took part. Publicly visible artefacts included the heraldic devices which decorated trades' pews
and lofts in churches, or the banners which trade incorporations carried through the streets
during civic processions. Several fine examples of the latter can be seen in St Andrew's church,
Dundee, while an example of the former, from the collegiate church of St Nicholas, Dalkeith, is
shown in illus 1. When the church was remodelled in 1851, nine such lofts were taken down
(Ferguson 1992, 24-5). The chairs which are discussed here were confined to trades' halls and
formed part of the internal ceremonial life of each craft. Not every incorporation had its own hall
but it might rent that of another trade or meet in a hall built by the convenery of all trades. The
Deacon's chair was the focal point of any hall, perhaps surrounded by other monuments to the
authority and wealth of the incorporation. Among these the most important item would have
been the trades' boxes in which their funds were kept. These were potentially the most important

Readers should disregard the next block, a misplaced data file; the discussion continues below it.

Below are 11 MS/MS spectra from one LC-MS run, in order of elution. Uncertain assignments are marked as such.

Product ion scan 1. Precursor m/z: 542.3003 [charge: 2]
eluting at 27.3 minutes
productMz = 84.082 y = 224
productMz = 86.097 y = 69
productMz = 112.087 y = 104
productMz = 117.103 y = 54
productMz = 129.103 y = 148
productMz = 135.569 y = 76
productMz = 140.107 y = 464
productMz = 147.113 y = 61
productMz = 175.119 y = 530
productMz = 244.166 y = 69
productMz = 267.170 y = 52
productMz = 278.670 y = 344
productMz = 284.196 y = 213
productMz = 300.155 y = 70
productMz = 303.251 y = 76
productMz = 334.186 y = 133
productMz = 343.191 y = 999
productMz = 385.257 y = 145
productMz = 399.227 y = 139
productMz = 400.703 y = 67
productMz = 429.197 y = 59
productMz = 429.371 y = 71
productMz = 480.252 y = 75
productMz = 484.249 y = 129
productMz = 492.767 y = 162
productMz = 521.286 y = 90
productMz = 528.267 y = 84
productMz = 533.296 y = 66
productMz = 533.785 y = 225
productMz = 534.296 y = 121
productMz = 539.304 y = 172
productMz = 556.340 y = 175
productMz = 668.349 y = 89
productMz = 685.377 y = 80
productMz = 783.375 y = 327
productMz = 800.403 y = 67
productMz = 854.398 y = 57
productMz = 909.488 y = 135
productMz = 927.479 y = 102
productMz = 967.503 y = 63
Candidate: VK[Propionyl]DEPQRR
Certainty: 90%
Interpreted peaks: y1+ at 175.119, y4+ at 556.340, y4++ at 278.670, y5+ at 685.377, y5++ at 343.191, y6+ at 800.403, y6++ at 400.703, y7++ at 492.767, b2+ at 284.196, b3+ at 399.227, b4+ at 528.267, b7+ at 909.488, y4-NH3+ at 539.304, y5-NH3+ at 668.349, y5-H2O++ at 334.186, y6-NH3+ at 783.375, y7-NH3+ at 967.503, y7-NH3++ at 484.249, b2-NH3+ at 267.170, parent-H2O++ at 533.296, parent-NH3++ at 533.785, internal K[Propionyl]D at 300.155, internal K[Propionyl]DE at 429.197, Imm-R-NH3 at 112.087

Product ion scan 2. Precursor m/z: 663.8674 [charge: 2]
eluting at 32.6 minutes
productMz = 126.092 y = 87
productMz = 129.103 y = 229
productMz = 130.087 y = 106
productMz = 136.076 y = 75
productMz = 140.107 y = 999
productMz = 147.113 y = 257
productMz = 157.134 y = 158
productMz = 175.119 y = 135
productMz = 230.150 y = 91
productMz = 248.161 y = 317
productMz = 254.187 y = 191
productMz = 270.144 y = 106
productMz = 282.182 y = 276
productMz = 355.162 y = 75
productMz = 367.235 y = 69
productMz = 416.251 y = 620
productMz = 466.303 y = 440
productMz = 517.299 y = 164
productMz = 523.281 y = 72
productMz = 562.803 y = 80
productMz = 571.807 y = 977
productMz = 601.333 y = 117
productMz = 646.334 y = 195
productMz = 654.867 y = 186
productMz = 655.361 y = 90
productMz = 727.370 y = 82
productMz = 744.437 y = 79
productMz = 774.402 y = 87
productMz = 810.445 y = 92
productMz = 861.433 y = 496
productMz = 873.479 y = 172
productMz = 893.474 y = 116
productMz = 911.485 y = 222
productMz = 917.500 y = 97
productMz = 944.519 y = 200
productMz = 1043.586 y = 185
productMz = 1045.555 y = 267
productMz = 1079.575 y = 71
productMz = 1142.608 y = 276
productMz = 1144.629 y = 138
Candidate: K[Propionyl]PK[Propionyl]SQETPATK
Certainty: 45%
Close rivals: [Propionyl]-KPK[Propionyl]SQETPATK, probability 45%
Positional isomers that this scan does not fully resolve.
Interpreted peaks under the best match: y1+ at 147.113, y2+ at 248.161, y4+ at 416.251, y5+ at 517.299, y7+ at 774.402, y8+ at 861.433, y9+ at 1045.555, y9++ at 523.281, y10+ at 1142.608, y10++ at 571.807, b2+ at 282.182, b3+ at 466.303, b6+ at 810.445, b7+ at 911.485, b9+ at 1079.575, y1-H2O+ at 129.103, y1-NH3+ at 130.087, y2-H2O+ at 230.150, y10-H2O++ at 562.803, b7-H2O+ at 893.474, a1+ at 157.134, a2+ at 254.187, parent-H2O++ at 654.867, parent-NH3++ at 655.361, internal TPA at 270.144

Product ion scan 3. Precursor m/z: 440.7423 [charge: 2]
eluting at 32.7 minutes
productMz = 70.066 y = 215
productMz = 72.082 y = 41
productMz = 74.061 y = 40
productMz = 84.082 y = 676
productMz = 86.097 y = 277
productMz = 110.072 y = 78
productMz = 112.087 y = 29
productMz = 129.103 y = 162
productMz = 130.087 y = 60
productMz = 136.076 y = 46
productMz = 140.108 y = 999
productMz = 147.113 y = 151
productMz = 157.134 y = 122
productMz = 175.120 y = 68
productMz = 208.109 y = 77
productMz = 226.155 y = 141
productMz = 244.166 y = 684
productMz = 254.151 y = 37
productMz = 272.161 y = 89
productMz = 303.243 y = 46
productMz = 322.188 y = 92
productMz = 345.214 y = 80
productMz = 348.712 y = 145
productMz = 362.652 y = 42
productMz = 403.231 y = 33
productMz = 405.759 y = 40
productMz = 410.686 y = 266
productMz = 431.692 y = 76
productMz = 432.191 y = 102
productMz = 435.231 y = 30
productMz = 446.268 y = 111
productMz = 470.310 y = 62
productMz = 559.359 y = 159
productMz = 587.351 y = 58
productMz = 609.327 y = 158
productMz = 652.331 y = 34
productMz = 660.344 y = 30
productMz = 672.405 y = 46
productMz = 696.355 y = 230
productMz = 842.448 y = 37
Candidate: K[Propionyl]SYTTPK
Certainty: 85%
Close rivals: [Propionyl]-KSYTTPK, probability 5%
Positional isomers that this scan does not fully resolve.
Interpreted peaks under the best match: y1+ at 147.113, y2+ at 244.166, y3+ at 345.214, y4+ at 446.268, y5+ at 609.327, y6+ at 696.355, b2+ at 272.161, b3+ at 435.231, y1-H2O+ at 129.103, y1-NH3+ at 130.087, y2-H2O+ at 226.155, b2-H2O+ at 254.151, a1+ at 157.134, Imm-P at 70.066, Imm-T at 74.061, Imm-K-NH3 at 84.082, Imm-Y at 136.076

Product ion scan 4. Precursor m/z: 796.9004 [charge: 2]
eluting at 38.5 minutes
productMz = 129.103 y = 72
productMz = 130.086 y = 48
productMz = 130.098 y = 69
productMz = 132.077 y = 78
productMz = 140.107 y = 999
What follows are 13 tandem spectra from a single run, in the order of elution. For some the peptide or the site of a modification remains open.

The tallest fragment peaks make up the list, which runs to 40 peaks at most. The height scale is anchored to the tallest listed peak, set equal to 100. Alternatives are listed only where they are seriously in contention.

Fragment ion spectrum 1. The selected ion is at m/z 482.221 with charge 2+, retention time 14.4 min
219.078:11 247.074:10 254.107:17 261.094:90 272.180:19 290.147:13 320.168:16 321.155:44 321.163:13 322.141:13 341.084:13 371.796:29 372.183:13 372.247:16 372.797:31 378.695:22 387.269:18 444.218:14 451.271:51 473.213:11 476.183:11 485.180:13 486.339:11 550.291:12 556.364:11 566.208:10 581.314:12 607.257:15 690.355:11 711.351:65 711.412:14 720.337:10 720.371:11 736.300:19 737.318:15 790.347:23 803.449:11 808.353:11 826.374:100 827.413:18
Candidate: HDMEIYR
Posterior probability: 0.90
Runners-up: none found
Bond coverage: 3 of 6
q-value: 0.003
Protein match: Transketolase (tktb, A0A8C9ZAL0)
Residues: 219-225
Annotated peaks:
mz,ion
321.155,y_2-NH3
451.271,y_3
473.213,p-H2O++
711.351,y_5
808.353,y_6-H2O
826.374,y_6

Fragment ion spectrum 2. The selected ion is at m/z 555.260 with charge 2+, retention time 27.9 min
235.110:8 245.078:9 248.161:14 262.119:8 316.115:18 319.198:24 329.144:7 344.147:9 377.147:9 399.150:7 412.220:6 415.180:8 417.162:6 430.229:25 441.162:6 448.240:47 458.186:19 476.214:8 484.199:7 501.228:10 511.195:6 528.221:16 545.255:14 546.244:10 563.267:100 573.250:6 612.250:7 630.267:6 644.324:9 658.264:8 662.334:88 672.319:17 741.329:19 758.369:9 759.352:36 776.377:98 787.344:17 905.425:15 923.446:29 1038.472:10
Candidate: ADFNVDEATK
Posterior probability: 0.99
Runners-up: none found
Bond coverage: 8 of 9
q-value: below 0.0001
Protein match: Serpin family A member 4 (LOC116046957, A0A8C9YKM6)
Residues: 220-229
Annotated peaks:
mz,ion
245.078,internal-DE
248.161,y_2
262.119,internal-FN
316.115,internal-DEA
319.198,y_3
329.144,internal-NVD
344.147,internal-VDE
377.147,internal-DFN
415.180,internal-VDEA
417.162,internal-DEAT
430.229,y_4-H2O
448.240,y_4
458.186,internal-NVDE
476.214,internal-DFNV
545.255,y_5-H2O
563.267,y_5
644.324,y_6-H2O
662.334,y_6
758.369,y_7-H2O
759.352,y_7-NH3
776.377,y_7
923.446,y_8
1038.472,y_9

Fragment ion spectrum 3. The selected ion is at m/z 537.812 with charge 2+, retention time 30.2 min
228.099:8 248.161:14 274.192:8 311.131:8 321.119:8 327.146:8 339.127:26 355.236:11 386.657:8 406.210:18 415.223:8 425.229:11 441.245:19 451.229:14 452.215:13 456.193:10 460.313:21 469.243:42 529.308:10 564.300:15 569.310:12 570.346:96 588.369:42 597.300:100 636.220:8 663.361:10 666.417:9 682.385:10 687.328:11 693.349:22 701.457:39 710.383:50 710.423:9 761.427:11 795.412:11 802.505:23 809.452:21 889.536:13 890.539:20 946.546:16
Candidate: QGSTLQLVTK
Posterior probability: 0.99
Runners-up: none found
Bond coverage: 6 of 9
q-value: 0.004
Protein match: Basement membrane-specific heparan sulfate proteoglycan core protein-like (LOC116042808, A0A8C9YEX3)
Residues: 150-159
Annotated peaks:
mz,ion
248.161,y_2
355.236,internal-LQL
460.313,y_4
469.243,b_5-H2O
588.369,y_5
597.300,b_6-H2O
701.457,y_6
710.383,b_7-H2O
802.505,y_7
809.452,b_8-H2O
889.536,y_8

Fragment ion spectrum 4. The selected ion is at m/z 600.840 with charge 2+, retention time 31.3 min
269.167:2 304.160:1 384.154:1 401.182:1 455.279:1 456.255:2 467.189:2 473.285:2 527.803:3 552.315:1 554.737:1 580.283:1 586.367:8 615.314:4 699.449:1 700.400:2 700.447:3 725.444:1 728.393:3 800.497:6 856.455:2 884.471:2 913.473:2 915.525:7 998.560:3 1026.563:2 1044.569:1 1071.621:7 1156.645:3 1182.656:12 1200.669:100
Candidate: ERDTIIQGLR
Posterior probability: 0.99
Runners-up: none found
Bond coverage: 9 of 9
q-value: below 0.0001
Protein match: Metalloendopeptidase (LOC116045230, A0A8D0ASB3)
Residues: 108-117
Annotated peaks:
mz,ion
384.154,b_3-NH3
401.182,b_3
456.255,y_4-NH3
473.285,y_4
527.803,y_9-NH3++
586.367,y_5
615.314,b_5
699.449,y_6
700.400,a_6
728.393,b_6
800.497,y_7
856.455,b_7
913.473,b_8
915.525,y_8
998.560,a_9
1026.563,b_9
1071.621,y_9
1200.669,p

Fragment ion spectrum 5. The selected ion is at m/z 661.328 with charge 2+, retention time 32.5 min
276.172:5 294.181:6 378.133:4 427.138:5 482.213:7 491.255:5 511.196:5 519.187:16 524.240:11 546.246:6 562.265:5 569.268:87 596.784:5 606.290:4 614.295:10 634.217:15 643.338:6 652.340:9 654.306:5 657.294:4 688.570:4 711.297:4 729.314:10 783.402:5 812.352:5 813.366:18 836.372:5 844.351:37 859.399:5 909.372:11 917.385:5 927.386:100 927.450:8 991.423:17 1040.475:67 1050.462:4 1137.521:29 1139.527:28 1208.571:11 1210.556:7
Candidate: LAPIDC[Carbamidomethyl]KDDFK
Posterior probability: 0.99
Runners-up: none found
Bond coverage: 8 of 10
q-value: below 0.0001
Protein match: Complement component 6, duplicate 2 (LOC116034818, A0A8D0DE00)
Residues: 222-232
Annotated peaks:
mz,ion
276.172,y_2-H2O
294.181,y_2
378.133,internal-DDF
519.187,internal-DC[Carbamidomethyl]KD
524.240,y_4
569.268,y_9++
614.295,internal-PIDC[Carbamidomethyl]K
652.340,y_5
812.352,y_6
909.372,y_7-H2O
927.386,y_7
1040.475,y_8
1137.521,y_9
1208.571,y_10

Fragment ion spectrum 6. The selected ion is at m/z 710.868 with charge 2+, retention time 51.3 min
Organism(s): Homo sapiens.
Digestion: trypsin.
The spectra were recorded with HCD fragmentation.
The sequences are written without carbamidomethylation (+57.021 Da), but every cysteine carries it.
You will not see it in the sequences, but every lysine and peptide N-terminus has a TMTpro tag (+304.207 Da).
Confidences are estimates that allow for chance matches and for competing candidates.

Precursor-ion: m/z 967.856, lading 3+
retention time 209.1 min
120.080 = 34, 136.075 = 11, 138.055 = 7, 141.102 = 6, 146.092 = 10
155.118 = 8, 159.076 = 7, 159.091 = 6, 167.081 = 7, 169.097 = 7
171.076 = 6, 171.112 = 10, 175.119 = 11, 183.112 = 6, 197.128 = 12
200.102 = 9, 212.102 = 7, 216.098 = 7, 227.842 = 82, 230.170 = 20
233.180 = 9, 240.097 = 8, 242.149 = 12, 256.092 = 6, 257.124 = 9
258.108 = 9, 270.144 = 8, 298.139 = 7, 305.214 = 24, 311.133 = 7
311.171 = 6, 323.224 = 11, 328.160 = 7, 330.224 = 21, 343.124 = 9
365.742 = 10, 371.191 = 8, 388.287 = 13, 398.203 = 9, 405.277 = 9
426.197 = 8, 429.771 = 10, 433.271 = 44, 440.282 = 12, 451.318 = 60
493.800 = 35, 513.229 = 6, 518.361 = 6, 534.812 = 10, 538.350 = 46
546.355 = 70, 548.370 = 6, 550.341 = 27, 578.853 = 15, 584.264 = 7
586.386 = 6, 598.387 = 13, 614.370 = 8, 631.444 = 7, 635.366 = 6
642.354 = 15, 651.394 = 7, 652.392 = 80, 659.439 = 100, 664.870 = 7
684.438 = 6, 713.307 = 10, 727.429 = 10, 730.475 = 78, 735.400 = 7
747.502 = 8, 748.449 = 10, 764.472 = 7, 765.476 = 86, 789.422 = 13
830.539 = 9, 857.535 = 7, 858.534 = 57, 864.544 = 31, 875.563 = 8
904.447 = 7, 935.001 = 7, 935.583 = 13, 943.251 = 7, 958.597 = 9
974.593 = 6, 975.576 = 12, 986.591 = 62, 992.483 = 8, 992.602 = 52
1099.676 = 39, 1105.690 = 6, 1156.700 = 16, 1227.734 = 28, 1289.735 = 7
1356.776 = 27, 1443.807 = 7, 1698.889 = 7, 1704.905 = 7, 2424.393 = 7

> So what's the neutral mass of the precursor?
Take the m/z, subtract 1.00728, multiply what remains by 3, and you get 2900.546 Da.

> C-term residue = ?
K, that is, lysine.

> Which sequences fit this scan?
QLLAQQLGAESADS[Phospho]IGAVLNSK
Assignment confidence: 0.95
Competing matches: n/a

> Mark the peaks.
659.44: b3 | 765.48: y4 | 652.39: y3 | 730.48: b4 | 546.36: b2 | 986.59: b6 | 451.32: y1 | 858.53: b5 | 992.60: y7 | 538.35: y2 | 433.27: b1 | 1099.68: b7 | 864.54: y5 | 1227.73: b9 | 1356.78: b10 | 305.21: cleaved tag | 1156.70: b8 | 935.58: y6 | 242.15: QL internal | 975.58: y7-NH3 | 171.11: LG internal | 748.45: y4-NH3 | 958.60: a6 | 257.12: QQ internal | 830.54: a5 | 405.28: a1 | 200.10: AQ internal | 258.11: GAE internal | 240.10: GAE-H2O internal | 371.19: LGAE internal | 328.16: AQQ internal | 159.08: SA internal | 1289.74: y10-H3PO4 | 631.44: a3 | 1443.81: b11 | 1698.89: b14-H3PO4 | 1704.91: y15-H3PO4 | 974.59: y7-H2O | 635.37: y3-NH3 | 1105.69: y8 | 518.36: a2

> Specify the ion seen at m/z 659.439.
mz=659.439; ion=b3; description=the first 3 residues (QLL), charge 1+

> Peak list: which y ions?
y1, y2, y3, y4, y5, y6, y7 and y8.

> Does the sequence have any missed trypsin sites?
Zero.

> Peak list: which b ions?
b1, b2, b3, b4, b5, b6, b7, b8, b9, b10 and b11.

items of all and would be given two or more locks with each key held by a different keykeeper to
ensure that the box could be opened only in the presence of witnesses. Most were also decorated
with mottoes or emblems as in illus 2, a typical early 18th-century example, and the term
Boxmaster became a common alternative title for the Treasurer.
       Few of the interiors in which Deacons' chairs were used can still be seen or were recorded
graphically. They certainly varied with the wealth of the community. The Glasgow Trades House
occupied an entirely different social and cultural world from the cramped conditions of the Old
Aberdeen Town House, meeting place of the Old Aberdeen incorporations. The trades of small